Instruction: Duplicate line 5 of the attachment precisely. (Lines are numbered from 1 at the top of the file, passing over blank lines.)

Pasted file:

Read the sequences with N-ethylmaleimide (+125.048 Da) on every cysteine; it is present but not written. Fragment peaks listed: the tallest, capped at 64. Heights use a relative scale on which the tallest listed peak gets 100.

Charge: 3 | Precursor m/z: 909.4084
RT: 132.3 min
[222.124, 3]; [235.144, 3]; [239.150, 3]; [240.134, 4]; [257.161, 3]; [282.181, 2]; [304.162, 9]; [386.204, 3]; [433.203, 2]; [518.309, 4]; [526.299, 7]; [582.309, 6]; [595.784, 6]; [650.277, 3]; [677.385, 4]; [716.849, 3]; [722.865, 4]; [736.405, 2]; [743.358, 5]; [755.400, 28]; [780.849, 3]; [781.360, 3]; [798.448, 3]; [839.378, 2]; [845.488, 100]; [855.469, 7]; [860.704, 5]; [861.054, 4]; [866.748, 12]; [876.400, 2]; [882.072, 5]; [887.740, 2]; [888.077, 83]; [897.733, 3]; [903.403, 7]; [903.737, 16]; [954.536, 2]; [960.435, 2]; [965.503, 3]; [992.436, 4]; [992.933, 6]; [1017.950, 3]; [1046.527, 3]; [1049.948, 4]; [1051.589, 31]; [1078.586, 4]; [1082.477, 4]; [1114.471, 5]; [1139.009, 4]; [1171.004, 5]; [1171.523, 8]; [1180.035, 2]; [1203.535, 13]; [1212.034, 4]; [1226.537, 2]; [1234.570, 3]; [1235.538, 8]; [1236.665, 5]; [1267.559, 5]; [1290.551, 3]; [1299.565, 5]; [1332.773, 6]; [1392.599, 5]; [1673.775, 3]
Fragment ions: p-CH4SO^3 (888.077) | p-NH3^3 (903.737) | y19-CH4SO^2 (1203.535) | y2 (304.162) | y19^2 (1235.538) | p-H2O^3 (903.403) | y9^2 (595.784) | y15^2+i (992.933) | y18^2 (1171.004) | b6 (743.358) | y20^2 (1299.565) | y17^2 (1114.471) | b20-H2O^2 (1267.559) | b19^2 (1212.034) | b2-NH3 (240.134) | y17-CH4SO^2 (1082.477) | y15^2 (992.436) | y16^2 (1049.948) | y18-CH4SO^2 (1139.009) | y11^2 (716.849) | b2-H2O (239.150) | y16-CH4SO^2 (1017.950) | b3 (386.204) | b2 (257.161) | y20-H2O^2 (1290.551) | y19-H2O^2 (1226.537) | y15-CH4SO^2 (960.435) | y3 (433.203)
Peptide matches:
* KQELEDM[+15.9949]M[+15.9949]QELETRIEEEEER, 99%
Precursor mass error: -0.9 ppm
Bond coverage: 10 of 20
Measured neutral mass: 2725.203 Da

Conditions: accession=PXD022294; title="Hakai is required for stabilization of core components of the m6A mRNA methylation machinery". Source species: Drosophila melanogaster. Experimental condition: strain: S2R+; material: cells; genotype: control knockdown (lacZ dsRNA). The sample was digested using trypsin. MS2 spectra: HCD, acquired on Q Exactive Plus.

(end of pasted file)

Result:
Fragment ions: p-CH4SO^3 (888.077) | p-NH3^3 (903.737) | y19-CH4SO^2 (1203.535) | y2 (304.162) | y19^2 (1235.538) | p-H2O^3 (903.403) | y9^2 (595.784) | y15^2+i (992.933) | y18^2 (1171.004) | b6 (743.358) | y20^2 (1299.565) | y17^2 (1114.471) | b20-H2O^2 (1267.559) | b19^2 (1212.034) | b2-NH3 (240.134) | y17-CH4SO^2 (1082.477) | y15^2 (992.436) | y16^2 (1049.948) | y18-CH4SO^2 (1139.009) | y11^2 (716.849) | b2-H2O (239.150) | y16-CH4SO^2 (1017.950) | b3 (386.204) | b2 (257.161) | y20-H2O^2 (1290.551) | y19-H2O^2 (1226.537) | y15-CH4SO^2 (960.435) | y3 (433.203)